The third subtype, the “Mild Depression subtype,” emerged only in the four-cluster solution and was characterized by a relatively normal BASC-2 profile, with the exception of at-risk level elevations on the Hyperactivity and Atypicality subscales and a single clinically significant elevation on the Depression subscale. The “Mild Anxiety subtype” was also characterized by a relatively normal BASC-2 profile, although the Anxiety and Somatization subscale scores were statistically higher. This subtype emerged exclusively in the five-cluster solution.

Subtype Differences across Psychosocial Variables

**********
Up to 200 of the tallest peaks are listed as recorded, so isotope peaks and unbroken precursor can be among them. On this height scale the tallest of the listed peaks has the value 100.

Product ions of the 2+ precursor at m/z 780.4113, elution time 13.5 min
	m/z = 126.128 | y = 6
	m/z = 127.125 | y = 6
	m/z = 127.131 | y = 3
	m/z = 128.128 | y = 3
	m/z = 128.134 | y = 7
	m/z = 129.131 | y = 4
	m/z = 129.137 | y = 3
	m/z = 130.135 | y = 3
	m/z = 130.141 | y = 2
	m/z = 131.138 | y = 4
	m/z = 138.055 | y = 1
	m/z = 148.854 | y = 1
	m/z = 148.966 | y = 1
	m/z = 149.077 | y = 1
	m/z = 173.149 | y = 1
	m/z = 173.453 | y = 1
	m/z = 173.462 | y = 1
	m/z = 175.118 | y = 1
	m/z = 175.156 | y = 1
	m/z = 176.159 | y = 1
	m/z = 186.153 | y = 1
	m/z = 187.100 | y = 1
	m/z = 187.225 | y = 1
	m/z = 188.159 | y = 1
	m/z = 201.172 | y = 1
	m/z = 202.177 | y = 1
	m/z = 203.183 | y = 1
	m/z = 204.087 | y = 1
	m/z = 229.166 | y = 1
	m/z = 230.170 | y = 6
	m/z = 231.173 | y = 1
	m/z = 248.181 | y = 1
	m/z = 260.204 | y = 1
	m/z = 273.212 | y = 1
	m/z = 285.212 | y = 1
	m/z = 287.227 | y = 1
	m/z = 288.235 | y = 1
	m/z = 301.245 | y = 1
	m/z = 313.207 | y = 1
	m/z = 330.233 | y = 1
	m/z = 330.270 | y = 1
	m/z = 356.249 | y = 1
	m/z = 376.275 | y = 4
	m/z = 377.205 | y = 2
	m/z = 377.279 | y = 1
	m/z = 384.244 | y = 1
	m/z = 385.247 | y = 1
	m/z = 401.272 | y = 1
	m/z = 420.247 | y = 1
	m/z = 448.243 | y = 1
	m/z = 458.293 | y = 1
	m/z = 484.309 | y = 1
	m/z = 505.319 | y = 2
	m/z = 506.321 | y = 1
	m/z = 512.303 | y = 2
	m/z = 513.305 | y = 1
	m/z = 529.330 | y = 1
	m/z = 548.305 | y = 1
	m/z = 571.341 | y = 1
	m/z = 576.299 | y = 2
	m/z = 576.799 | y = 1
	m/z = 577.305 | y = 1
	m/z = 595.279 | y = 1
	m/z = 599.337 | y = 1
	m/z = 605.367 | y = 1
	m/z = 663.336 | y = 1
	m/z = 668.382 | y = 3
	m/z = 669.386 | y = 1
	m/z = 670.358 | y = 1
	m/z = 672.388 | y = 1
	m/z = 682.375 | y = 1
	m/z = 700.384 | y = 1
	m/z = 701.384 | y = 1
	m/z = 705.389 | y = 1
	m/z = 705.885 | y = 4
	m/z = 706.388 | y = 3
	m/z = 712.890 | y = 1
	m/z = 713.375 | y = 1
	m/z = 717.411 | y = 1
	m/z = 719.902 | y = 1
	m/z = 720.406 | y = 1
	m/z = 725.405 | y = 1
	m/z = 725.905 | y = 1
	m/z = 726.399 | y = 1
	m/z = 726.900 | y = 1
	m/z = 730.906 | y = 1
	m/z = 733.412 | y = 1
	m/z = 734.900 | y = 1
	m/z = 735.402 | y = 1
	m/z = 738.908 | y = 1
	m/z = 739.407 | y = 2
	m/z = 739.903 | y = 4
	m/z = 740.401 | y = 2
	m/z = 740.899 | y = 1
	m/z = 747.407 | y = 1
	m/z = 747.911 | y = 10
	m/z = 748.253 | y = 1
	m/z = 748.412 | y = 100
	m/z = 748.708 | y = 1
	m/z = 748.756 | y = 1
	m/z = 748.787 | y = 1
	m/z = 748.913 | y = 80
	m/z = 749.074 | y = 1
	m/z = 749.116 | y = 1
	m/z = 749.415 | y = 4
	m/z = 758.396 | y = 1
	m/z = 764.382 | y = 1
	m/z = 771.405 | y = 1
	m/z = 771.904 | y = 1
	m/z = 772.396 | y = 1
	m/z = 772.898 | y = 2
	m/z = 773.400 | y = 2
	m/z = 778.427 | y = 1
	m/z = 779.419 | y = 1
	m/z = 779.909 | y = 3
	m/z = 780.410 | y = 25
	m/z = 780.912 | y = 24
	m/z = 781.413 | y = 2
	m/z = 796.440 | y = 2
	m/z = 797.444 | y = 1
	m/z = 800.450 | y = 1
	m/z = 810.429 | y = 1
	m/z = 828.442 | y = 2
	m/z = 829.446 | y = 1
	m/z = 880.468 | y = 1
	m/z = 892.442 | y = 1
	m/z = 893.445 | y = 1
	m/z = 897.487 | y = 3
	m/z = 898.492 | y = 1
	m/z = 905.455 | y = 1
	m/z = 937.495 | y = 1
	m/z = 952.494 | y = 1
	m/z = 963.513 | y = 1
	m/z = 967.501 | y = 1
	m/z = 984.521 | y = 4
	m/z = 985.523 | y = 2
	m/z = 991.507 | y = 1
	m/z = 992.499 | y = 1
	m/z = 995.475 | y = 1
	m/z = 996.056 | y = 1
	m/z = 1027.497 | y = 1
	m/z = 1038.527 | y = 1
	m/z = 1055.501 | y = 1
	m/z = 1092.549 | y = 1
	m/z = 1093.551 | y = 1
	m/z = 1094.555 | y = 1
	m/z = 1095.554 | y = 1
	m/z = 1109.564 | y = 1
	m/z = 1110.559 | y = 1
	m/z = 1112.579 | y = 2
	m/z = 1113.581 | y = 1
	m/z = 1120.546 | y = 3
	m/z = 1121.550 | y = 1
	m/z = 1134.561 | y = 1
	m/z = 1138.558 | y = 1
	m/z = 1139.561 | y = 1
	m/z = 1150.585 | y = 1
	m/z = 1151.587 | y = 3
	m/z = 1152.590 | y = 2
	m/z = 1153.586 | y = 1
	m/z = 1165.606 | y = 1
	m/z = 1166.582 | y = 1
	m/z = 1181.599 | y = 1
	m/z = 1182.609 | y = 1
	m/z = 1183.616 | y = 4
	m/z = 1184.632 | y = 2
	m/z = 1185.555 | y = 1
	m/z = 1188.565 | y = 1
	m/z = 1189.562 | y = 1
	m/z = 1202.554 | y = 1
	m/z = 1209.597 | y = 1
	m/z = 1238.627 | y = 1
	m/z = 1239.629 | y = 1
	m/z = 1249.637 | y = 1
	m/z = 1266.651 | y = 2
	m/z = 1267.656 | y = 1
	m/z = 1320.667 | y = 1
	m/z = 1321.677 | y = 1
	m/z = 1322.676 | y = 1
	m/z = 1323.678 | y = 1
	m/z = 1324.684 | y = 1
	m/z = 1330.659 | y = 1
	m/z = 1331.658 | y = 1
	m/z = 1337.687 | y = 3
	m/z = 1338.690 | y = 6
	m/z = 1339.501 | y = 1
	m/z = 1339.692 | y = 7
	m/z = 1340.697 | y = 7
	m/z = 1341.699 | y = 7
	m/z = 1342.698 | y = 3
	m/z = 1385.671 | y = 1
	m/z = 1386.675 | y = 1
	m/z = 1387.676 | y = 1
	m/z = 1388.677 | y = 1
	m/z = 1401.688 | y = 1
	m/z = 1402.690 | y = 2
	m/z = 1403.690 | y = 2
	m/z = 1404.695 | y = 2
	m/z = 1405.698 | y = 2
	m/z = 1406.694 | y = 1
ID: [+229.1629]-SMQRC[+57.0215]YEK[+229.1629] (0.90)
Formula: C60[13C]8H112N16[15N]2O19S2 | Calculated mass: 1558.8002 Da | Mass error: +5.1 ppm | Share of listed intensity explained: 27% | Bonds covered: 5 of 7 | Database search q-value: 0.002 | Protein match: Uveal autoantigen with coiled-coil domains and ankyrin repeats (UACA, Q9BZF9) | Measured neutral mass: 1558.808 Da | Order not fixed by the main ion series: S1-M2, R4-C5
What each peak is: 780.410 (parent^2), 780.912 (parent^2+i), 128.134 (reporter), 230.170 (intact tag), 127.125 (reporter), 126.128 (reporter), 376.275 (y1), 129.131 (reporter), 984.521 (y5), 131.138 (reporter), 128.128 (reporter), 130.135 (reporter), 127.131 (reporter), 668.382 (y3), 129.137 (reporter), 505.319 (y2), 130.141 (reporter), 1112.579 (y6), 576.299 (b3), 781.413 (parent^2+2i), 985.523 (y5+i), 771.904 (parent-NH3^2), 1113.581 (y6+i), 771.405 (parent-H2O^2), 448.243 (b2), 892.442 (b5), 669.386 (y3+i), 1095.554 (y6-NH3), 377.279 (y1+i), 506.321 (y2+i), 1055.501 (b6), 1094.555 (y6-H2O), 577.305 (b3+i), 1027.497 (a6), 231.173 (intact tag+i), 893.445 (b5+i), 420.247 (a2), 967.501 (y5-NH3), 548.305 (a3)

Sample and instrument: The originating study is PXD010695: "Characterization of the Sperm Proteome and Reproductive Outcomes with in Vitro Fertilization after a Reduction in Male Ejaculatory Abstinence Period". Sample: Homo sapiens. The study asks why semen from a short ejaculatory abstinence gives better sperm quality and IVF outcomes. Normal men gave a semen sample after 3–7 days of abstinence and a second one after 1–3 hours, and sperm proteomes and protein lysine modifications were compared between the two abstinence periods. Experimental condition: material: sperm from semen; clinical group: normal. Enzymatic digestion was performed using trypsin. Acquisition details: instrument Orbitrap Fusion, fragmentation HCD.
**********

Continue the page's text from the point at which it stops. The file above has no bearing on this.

A multivariate general linear model (GLM) was computed with the BASC-2 subscales as repeated dependent measures (within-subjects factors) and the two psychosocial subtypes derived from the Ward's method cluster analysis serving as the between-subjects factors. Homogeneity of variance/covariance matrices were analyzed to determine if the data met the criteria for univariate or multivariate approaches to the analysis. In this case, a multivariate approach to the data could not be completed due to the violation of the equality of homogeneity of the covariance matrices of the dependent variable as determined by Box's M test, F(45, 1,496.84) = 1.81, p < .01. Therefore, a univariate GLM was undertaken. The assumption of sphericity as tested by Mauchly's test of sphericity was not met (p < .001). Given this violation of sphericity, the Greenhouse–Geisser epsilon adjustment was applied to the data. Greenhouse–Geisser was chosen because this is considered a conservative adjustment, especially when the sample size is low. Using these adjusted values, tests of within-subjects effects showed an overall significant main effect for the BASC-2 PRS subscales across the psychosocial subtypes, F(5.18, 460.80) = 10.76, p < .01, η2 = 0.11. This was a moderate effect. The interaction of BASC-2 subscales and the psychosocial subtypes was also significant, F(5.18, 460.80) = 4.71, p < .01, η2 = 0.05, although this constituted a weak effect with only 5% of the variance in the BASC-2 subscales accounted for by the psychosocial subtypes. Because the interaction was significant, simple effects of each cluster were also examined. Simple effects for both the Normal and PED clusters were also significant, F(5.61, 432.18) = 9.24, p < .01, η2 = 0.11 for the Normal subtype and F(3.21, 38.57) = 3.81, p < .05, η2 = 0.24 for the PED subtype.